Water tupelo is a large, long lived deciduous tree common to southern U.S. wetlands and floodplains. It is valuable for timber uses and wildlife offerings. Water tupelo's ability to withstand prolonged inudation makes it a integral component of important wetland ecosystems.
Water tupelo is shade intolerant and requires regeneration by clearcut or seed-tree methods. The species stump sprouts readily. Seedlings and saplings are uniquely able to tolerate prolonged flooding or surface saturation.
A tree found in wetlands, which periodically flood. Probably only baldcypress exceeds it in flood tolerance, very common in the southern U.S.
Large tree to 100 feet, several feet in diameter, clear trunk which is typically swolen at base, roots often grow out of soil.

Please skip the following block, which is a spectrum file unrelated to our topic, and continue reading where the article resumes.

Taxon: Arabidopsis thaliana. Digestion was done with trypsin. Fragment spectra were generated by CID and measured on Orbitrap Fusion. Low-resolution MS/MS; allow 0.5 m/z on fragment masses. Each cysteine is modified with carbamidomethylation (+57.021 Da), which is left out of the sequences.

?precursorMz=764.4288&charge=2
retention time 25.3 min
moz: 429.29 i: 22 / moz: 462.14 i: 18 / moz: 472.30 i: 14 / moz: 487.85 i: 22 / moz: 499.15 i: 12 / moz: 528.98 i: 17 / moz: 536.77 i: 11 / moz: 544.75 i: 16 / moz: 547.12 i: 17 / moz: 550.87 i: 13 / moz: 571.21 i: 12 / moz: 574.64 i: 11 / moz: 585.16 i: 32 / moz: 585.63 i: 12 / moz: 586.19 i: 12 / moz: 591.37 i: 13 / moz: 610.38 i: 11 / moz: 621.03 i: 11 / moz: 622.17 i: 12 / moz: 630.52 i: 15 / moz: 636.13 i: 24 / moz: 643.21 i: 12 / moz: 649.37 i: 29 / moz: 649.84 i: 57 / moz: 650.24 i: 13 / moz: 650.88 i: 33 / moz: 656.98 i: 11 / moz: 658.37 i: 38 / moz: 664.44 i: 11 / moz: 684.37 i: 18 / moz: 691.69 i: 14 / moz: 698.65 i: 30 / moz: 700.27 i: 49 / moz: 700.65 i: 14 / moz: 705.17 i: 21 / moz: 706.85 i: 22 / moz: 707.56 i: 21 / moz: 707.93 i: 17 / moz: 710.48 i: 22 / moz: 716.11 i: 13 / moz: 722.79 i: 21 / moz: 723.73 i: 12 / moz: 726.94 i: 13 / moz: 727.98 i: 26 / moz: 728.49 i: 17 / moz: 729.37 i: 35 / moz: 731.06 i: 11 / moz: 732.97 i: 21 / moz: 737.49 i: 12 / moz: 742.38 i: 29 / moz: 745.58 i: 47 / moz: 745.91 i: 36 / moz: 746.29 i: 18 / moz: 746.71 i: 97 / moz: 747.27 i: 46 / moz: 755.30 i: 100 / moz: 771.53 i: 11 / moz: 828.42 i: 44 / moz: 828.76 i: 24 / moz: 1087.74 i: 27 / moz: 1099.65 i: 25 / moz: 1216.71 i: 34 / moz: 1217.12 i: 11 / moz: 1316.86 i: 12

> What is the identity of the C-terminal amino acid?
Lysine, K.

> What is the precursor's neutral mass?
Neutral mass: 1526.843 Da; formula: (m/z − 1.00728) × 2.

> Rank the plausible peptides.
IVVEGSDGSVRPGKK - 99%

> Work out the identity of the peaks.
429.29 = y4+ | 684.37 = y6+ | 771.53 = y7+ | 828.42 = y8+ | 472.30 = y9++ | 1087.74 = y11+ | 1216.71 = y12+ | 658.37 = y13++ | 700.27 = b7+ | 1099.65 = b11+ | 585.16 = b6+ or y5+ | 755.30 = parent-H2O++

Water tupelo's light wood is used for boxes, pallets, crates, baskets, and furniture. The characteristic swollen butt of the tree is used for pulp products.
Fruit are eaten by many wetland species, and are often found floating on water. Deer feed on foliage and sprouts.
Attracts wood ducks, several species of birds, squirrels, raccoons, deer
Insects and Diseases
Some taxonomists place the genus Nyssa in the Cornaceae (dogwood) family. Wood from the roots and swollen base is very spongy and is used locally for corks, duck decoys and fish-net floats. Flowers are valued as a resource in honey production.
Nyssa: Greek "Nysa" - a water nymph / aquatica: of water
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